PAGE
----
A “whistleblower” is a person who exposes illegal or unethical conduct. The illegal or unethical conduct can occur in many ways, including:
- Violations of company policy.
- Violations of state or federal law or regulations.
- Conduct by the employer that creates a risk to public safety or health.
If you are an employee who becomes aware your company has done something illegal, dishonest or unethical and you complain internally about the wrongdoing, to your supervisor or some other member of management, or you report the wrongdoing to law enforcement or a governmental agency, you have protections. State and federal laws exist to protect whistleblowers from retaliation by their employers. These laws apply to employees who work for private companies as well as employees who work for local, state or the federal government.
Retaliation occurs when an employer mistreats the employee who reports the illegal or unethical conduct. The following are examples of retaliation:
- Fires or terminates the whistleblower.
- Disciplines the whistleblower.
- Cuts the whistleblowers pay.
- Transfers or reassigns the whistleblower to a less favorable job assignment.
The Law Offices of Jason E Taylor is available to protect employees who have been retaliated against because they have blown the whistle on their employerFalse Claims Act Cases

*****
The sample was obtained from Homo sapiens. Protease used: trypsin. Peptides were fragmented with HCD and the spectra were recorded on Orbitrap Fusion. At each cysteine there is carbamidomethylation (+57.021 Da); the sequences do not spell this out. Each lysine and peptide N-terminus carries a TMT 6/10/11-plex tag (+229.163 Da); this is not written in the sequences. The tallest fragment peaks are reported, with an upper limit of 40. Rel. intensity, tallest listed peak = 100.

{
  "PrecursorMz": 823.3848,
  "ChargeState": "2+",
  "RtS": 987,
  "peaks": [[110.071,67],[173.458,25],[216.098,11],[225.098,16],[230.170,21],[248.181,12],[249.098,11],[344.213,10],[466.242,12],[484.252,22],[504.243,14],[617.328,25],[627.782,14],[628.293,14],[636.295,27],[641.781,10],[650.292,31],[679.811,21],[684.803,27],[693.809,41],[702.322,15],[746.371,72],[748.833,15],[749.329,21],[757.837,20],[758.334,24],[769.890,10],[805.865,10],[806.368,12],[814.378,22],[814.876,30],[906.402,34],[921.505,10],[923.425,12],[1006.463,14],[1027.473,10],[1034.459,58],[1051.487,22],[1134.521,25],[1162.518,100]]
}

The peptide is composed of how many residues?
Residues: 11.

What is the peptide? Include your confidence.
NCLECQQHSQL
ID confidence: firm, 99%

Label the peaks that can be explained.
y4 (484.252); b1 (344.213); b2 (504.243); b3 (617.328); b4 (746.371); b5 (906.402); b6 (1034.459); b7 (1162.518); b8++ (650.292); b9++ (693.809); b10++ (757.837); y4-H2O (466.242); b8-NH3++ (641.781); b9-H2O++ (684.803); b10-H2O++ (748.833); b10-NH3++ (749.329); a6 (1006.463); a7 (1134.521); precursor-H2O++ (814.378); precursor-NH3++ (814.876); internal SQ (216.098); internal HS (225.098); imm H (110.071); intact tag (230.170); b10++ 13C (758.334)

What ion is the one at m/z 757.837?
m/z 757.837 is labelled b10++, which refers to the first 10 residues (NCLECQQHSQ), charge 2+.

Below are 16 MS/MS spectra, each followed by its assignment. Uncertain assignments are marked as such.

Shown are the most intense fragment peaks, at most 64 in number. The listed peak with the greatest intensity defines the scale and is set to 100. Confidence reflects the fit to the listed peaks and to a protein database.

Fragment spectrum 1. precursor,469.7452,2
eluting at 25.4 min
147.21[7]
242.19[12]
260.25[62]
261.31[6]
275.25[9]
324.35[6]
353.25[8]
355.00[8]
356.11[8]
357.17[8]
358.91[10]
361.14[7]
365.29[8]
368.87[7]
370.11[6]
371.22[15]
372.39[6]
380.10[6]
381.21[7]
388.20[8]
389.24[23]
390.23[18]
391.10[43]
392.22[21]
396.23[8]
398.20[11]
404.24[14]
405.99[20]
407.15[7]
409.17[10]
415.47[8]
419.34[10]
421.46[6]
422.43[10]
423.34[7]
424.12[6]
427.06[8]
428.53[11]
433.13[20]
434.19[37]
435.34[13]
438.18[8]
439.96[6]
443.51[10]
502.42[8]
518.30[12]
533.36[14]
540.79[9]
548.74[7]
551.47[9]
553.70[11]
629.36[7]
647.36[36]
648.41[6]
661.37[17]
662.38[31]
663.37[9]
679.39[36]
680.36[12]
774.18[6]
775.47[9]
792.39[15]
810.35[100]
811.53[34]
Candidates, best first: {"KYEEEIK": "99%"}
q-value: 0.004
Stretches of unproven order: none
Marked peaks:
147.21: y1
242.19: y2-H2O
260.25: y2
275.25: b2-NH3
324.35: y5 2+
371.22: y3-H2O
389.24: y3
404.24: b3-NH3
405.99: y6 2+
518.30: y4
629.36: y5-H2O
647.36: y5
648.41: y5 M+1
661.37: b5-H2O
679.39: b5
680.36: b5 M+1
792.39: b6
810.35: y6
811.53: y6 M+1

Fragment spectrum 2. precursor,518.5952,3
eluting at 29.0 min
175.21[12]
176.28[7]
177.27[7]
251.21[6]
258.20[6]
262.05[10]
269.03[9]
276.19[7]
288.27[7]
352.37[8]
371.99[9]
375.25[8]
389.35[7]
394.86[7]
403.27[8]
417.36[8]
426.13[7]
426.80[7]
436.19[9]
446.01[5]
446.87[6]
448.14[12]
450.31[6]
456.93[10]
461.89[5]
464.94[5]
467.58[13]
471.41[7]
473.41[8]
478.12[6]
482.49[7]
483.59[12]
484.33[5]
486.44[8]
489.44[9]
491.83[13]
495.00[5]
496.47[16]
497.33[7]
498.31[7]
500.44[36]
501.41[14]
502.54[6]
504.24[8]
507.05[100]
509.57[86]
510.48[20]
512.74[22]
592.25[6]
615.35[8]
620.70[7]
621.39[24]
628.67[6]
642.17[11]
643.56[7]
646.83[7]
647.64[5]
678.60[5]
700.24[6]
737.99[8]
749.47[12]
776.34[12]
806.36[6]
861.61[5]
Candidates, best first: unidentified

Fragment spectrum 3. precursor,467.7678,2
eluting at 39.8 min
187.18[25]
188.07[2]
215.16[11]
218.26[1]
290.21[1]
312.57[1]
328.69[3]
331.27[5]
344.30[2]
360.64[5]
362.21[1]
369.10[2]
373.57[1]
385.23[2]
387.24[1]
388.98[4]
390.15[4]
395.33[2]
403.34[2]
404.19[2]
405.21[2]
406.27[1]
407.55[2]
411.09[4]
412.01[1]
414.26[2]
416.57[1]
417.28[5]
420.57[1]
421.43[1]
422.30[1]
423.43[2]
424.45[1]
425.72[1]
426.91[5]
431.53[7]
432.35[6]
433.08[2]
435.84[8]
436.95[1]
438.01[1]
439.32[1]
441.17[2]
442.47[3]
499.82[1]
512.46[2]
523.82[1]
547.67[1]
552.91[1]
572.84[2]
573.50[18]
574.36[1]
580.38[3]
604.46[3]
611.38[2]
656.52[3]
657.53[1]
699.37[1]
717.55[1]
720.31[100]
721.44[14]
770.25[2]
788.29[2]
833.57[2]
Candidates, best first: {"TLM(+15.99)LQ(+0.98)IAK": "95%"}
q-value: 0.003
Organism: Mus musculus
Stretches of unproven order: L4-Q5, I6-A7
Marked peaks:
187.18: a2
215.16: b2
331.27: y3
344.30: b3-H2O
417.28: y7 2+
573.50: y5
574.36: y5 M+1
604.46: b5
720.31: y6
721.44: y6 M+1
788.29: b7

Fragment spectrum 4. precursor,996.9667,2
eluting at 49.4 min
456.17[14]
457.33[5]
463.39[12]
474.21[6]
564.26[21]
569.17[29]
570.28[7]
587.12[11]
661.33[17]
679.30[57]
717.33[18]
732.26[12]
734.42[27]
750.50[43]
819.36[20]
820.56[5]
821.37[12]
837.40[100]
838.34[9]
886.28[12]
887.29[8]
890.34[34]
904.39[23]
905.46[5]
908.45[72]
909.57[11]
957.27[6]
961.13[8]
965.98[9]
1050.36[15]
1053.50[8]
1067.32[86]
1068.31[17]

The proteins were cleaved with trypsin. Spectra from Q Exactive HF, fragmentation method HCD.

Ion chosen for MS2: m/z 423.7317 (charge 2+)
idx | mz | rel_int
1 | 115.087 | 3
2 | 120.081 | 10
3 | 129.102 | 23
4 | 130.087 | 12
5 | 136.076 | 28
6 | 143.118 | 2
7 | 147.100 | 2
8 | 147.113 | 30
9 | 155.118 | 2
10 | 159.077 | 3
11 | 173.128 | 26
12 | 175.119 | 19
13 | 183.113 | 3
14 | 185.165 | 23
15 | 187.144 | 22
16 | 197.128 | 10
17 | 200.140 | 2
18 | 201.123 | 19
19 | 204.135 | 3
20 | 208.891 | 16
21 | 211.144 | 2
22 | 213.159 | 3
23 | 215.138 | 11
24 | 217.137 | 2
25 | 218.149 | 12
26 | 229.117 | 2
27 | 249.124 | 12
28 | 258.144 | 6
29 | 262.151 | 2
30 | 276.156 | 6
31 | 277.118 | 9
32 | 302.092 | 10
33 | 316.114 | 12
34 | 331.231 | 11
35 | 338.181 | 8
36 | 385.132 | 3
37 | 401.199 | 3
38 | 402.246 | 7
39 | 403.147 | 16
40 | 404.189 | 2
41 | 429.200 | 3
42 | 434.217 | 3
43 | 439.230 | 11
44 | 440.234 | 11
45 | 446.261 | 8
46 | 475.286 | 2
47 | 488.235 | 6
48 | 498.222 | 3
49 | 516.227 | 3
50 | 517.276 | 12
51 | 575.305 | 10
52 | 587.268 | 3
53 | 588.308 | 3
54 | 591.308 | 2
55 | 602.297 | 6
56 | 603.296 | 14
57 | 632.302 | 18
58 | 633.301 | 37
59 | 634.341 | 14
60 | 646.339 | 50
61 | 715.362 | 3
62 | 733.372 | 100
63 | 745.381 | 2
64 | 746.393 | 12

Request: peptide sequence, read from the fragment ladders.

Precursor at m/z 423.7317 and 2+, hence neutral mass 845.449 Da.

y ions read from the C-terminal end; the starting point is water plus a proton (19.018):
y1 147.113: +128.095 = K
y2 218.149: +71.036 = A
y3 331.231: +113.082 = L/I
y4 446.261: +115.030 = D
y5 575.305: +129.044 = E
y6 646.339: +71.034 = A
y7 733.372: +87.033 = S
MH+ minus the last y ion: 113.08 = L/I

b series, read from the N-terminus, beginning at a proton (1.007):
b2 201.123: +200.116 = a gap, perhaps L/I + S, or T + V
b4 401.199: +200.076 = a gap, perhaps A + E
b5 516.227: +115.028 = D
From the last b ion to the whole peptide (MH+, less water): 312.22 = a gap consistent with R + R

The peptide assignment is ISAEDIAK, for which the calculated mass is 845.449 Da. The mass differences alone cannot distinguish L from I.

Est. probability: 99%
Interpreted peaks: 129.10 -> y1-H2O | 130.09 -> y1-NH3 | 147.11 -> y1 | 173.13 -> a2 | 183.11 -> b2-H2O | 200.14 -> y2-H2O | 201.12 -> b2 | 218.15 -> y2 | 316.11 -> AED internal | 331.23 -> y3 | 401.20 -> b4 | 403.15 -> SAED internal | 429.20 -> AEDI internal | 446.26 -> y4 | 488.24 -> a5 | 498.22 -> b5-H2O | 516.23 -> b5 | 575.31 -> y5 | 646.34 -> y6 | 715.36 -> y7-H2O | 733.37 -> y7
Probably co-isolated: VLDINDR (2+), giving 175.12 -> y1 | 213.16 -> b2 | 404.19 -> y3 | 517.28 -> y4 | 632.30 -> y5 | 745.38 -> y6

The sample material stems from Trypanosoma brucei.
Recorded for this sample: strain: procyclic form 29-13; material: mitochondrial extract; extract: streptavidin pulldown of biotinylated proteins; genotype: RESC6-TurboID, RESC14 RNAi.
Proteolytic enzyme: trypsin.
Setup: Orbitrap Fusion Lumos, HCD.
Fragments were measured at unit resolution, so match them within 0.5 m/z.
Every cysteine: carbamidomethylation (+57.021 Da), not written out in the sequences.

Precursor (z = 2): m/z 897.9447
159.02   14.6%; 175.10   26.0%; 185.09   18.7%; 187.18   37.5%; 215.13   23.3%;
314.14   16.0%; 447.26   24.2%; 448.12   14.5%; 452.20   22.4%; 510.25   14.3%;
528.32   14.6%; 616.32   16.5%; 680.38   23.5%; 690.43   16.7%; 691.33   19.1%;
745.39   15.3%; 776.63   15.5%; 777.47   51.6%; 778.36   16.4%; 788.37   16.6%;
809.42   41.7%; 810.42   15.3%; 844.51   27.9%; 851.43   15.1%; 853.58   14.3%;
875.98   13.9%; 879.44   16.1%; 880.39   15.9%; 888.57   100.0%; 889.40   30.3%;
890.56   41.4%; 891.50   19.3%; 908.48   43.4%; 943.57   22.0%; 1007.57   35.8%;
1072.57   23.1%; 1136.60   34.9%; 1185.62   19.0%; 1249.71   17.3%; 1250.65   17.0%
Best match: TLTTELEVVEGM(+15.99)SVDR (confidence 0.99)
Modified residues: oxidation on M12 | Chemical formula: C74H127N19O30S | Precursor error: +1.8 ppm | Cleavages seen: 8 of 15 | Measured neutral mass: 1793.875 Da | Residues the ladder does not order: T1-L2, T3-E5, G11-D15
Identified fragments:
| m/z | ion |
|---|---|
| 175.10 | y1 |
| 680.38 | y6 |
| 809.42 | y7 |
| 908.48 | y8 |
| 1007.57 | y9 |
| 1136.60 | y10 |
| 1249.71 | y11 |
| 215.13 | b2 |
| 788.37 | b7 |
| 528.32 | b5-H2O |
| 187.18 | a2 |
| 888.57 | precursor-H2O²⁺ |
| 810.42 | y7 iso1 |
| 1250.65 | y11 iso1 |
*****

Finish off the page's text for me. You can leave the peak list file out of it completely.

False Claims Act cases are lawsuits filed by whistleblowers to stop fraud against the government. An employee who has knowledge or information that her employer is defrauding or stealing money from the government can file a lawsuit against their employer and recover compensation for the fraud on behalf of the government. The False Claims Act also protects employees from retaliation; employees cannot be fired for challenging the misconduct. Companies who are found guilty of having violated the False Claims Act can be required to pay up to three times what the government lost plus penalties. The whistleblower is entitled to a financial reward, a percentage of the recovery, if the lawsuit is successful.
The following are examples of the industries where the fraud attacked by the False Claims Act occurs:
- Healthcare Industry Fraud
- Banking Industry Fraud
- Government Contractor Fraud
Specific fraudulent acts which can be challenged include
- Doctors, hospitals and nursing homes billing a patient for a service that was never performed and the bill is being paid by Medicaid or Medicare.
- Doctors, hospitals and nursing homes billing a patient for unnecessary procedures and the bill is being paid by Medicaid or Medicare.
- Submitting falsified information to obtain federal loans or grants.
- Overcharging the government for goods or services.
- Knowingly selling the government products that are defective or substandard.
The Law Offices of Jason E Taylor is available to help employees who feel they have information that would support the filing of a False Claims Act case.